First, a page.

Nervous System Disorders Part II-A Photo Essay

May 30, 2013

Images: Horner syndrome, neurofibroma, sciatica, ulnar neuropathy, intradural extramedullary schwannoma (neurinoma), moyamoya syndrome and stroke.

A 47-year-old man presented to the ED with a drooping right eye and complained of a constant right-sided headache that involved the temporal region. Mild right-sided ptosis and miosis were noted. The patient had Horner syndrome, a functional sympathectomy of the ipsilateral eye caused by injury or disruption of the neural plexus that runs from the sympathetic chain, past the apex of the lung, and up the carotid artery to the eye.

Image courtesy of D. Brady Pregerson, MD.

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An otherwise healthy 34-year-old man presented with lower thoracic and right flank pain that followed a T10 dermatomal pattern. The axial CT image at the level of T10 seen here showed a soft tissue mass widening the neural foramen on the right and extending in a paraspinal location. The pathologic diagnosis of the resected mass was slow-growing fusiform neurofibroma without the plexiform changes frequently seen in type 1 neurofibromatosis, the hallmark lesions of which are caf au lait macules and multiple firm, subcutaneous neurofibromas.

Image courtesy of Will Beringer, DO.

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Patients who present with sciatica have radicular symptoms more frequently than back pain. Because more than 95% of disk herniations occur at the L4-5 or L5-S1 level, as in this image, the radicular pain typically extends below the knee. This radicular component is useful in differentiating true sciatica from nonsciatic conditions, such as trochanteric bursitis, hip osteoarthritis, and meralgia paresthetica.



Image courtesy of David Della-Giustina, MD and Bradford A. Kilcline, MD.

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Ulnar nerve problems may occur when the elbow is immobilized in flexion beyond a right angle (less than 90°). This can compress the ulnar nerve as it travels through the cubital tunnel, especially if the ulnar nerve is relatively mobile and moves up against the epicondyle, as in this patient, who had sustained a radial fracture. Ulnar neuropathy developed after a longarm cast was applied with the elbow hyperflexed. A temporary ischemic neuropathy of the sensitive ulnar nerve may cause weakness of the intrinsic muscles of the hand supplied by the nerve.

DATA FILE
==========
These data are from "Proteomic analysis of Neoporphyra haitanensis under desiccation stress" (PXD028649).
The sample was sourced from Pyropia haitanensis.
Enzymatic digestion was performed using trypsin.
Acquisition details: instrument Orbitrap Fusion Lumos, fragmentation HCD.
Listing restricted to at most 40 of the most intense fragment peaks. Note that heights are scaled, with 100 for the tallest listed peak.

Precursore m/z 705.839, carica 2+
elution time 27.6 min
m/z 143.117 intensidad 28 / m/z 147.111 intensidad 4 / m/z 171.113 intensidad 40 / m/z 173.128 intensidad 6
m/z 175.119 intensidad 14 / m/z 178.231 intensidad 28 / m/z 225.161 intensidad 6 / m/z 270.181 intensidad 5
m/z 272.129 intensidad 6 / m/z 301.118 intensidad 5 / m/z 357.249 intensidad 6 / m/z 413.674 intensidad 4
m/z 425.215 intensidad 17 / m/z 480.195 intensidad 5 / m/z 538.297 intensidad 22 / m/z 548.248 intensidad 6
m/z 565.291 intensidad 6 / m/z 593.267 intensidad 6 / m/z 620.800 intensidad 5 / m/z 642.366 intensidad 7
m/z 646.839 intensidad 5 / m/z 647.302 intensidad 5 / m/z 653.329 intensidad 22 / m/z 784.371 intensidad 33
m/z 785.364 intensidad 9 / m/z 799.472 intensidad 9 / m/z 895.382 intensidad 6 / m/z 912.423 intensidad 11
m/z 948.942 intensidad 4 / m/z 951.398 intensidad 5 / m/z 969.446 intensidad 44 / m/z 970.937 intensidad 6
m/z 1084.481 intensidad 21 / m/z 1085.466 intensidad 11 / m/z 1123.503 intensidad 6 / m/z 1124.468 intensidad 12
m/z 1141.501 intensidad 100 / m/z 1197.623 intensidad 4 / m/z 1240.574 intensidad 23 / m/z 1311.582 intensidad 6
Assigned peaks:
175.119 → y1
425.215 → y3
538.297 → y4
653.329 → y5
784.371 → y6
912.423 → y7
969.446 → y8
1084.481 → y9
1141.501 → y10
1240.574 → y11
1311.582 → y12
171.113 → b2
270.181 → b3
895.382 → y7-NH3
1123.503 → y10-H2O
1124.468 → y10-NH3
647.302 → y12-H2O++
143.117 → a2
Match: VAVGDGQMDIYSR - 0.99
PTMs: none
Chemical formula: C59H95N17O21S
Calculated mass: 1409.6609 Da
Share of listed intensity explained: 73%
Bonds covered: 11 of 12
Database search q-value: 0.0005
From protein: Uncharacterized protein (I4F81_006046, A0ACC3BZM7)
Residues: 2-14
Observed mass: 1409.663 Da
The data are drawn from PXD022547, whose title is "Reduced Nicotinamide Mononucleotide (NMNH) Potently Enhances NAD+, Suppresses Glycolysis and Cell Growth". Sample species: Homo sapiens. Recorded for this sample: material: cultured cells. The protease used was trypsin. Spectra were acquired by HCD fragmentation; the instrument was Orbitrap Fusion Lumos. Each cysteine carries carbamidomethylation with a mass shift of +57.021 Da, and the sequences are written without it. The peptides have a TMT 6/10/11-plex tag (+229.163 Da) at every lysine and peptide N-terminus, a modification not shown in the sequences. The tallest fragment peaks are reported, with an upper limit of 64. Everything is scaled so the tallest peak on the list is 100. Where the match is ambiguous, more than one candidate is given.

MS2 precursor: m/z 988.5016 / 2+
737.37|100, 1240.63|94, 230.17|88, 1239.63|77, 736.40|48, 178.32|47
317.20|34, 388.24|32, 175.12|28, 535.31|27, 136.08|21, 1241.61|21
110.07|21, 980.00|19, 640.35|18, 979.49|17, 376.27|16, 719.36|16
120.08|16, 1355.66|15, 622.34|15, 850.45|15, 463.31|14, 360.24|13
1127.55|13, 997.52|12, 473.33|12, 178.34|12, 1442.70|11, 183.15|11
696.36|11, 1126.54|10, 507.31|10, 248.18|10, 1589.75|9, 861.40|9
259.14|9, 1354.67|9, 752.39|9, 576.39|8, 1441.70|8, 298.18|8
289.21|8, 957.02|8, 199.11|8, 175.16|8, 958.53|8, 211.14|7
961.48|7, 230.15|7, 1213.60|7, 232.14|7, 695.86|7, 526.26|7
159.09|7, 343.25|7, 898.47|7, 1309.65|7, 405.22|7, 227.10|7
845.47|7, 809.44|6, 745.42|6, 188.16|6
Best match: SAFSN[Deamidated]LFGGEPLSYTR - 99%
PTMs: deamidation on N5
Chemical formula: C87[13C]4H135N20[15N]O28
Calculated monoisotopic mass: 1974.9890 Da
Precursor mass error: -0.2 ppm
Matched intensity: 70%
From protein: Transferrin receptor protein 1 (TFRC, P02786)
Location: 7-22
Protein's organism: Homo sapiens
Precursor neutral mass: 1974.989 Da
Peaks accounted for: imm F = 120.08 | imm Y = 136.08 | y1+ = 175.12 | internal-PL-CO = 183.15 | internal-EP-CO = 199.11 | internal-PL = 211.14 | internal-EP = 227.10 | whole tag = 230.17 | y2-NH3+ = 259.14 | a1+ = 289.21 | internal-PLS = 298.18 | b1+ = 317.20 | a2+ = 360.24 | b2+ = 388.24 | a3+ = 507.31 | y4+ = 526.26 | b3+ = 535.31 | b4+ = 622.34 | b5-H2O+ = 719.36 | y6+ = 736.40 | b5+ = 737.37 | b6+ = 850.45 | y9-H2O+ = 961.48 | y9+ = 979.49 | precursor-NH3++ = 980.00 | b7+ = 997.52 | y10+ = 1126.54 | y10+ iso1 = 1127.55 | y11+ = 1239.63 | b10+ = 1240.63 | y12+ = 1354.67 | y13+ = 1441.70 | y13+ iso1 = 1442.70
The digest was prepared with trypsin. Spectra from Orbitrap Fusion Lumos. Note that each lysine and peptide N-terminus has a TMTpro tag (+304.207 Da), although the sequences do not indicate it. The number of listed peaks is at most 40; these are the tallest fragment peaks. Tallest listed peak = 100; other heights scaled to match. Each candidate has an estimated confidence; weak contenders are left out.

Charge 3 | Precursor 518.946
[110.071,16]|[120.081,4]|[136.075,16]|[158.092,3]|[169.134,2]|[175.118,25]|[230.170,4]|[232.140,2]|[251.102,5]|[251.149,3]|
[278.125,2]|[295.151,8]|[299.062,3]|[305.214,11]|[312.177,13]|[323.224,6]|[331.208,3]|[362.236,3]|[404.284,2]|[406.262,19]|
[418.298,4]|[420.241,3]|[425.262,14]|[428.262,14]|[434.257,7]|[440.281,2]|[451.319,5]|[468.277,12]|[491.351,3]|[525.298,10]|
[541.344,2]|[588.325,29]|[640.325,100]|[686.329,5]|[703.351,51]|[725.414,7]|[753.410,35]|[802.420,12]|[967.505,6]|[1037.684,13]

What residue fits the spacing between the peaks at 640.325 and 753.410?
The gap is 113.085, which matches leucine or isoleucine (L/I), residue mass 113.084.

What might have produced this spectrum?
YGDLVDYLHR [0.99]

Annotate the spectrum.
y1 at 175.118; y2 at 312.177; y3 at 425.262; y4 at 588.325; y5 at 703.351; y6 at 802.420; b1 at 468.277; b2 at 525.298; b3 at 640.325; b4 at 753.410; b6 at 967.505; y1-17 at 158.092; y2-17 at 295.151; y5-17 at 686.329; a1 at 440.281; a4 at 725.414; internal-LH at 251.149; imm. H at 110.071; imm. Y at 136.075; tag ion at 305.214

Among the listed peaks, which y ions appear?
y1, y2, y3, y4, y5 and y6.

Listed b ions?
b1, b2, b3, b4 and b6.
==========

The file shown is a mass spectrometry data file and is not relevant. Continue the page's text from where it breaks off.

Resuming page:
Image courtesy of John F. Connolly, MD.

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A 40-year-old man presented with episodic cervical pain radiating to the left shoulder. MRI scans showed a well-marginated nodular lesion in the intradural extramedullar space at the T2 level (1), with a broad contact surface between the lesion and the posterior and left lateral wall of the upper thoracic spinal canal. The spinal canal is largely occupied by the lesion, causing the cord to be severely compressed and displaced to the right (2). Intradural extramedullary schwannoma (neurinoma) is a neoplasm of the nerve sheath in the peripheral nervous system.

Image courtesy of Dr Pilar Piero.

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Children with Down syndrome are at risk for medical complications that may affect the neurologic and other systems. Moyamoya syndrome is a cerebrovascular disorder characterized by progressive noninflammatory, nonatherosclerotic occlusion of bilateral intracranial arteries with compensatory formation of fragile arterial collateral vessels (below) that maintain cerebral circulation. This classic complication leads to stroke.

Image courtesy of Lalitha Sivaswamy, MD.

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Click here to view Nervous System Disorders Part 1